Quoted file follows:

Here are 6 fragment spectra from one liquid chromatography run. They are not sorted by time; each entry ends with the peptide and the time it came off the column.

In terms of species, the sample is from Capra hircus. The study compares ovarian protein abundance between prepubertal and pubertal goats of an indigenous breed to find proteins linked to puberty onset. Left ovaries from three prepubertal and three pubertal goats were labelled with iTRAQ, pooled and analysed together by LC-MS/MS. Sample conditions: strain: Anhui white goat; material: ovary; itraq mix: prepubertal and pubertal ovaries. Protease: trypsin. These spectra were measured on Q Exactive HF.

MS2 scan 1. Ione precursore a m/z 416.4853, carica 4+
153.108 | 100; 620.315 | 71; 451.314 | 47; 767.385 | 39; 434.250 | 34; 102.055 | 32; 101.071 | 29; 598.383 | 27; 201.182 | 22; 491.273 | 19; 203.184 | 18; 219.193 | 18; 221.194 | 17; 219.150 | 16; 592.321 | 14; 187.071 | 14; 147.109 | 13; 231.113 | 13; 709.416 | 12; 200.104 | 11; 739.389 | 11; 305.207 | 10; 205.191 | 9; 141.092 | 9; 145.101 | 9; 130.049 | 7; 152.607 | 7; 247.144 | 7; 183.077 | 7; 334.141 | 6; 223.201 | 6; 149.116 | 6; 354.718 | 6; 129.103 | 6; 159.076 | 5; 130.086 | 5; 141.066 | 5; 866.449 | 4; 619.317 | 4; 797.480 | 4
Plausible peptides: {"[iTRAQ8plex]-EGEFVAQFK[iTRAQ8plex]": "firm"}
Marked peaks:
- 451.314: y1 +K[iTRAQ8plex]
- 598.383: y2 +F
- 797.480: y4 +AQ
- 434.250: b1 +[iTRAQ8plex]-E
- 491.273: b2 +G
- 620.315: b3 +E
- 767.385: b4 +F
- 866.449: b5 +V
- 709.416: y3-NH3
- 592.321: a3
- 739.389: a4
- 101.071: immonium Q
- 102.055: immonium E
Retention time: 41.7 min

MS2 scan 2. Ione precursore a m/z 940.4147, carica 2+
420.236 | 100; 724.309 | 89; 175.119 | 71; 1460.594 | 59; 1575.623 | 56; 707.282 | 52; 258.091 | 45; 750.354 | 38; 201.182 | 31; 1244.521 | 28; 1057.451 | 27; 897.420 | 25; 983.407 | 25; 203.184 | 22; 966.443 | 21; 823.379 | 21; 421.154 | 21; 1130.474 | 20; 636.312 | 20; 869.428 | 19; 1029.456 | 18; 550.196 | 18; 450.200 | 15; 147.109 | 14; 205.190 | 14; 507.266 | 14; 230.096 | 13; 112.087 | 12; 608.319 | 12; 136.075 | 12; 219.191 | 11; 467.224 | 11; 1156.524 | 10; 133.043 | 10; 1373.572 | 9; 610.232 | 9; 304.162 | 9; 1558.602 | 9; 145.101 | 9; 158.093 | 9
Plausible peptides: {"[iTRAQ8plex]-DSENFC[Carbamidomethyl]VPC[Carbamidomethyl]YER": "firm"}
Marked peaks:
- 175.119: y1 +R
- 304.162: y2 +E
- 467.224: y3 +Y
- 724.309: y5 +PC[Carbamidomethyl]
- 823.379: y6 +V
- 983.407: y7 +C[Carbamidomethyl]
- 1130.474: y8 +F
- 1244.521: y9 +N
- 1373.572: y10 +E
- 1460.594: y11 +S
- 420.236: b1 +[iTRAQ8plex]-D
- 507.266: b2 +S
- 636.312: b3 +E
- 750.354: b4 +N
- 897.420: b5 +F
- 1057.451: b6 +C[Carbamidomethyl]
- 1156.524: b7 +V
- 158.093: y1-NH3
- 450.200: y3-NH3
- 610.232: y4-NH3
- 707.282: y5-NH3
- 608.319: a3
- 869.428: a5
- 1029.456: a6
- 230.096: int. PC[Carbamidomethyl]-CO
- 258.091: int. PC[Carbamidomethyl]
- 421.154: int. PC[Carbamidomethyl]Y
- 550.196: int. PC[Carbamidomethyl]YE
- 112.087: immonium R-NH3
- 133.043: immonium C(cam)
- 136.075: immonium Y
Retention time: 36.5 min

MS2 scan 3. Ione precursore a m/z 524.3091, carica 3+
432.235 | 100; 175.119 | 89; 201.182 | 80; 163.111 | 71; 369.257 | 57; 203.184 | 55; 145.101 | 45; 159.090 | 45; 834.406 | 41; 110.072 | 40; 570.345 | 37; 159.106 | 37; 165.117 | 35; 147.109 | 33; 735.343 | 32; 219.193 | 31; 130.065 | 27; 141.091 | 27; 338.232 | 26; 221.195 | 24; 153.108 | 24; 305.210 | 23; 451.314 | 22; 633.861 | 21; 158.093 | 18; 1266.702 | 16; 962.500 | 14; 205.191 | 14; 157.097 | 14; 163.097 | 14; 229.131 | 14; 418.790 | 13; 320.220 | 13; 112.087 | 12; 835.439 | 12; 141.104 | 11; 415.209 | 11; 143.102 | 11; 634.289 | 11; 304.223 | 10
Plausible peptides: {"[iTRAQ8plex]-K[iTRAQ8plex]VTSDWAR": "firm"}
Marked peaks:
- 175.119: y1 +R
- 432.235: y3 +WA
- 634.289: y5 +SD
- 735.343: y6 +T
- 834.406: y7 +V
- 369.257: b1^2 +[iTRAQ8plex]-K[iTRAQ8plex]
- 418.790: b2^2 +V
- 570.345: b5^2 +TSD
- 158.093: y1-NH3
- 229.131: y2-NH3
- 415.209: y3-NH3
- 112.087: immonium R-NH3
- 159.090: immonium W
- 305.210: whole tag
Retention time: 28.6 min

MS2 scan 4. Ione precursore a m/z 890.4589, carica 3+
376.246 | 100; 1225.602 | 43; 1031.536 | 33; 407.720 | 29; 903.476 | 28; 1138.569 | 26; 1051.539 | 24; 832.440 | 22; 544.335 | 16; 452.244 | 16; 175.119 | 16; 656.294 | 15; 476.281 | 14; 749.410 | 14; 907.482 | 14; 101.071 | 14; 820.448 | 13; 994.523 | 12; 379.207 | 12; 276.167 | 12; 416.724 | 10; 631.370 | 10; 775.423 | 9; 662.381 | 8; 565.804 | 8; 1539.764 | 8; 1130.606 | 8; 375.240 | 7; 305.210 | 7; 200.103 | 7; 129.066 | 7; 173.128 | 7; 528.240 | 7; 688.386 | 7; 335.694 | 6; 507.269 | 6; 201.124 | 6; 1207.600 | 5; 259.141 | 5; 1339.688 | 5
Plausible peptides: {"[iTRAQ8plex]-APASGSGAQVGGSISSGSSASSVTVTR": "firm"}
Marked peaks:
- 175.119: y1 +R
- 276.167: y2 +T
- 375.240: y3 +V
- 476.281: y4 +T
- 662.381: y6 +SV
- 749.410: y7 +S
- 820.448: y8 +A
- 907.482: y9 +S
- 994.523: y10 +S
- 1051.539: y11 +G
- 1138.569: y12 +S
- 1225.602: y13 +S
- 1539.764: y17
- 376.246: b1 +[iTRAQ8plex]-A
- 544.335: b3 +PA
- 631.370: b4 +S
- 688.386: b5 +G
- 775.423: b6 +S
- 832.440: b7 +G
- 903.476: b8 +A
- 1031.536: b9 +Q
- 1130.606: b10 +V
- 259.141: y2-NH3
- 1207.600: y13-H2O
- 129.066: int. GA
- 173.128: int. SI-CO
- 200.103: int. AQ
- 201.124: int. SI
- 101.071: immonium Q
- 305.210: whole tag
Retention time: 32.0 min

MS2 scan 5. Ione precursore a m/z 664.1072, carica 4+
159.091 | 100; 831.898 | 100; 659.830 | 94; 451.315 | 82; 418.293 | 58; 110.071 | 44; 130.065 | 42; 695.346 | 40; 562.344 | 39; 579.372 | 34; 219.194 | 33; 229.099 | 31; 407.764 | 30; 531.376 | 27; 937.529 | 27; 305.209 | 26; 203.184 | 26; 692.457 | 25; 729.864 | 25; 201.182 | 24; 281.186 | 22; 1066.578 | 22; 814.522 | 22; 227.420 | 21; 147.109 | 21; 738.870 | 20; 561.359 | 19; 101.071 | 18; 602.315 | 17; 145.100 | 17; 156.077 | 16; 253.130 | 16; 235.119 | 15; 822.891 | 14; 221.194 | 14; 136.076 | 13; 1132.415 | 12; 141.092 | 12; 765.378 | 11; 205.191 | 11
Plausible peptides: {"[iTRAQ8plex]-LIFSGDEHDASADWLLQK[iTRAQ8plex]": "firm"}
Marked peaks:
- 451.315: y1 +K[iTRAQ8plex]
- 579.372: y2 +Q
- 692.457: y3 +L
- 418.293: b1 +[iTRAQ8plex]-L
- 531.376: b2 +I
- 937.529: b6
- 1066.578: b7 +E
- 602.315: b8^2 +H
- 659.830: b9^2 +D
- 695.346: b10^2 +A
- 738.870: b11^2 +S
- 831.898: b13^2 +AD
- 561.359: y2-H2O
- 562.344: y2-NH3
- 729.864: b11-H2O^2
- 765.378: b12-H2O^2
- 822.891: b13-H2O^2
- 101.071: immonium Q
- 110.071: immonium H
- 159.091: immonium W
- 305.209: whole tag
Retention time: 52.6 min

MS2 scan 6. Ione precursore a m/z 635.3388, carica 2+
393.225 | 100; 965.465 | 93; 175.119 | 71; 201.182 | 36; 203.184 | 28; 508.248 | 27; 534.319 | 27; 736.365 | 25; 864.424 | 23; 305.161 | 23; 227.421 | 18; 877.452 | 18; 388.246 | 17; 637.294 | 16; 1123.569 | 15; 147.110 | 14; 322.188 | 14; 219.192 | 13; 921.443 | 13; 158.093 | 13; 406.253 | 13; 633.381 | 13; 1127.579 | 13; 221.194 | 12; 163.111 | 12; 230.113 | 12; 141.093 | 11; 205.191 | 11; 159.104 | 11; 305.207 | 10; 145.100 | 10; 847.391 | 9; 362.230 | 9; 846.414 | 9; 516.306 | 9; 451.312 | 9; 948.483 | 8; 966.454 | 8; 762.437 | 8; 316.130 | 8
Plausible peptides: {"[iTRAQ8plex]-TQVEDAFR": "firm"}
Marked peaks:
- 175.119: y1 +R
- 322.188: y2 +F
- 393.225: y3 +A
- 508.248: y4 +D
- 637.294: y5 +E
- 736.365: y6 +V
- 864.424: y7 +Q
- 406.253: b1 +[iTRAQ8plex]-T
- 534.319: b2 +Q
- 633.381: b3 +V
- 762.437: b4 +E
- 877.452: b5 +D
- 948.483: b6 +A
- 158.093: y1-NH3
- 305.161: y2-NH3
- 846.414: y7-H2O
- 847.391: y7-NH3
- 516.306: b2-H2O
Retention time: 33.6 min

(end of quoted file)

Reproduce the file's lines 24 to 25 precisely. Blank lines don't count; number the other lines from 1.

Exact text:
Marked peaks:
- 175.119: y1 +R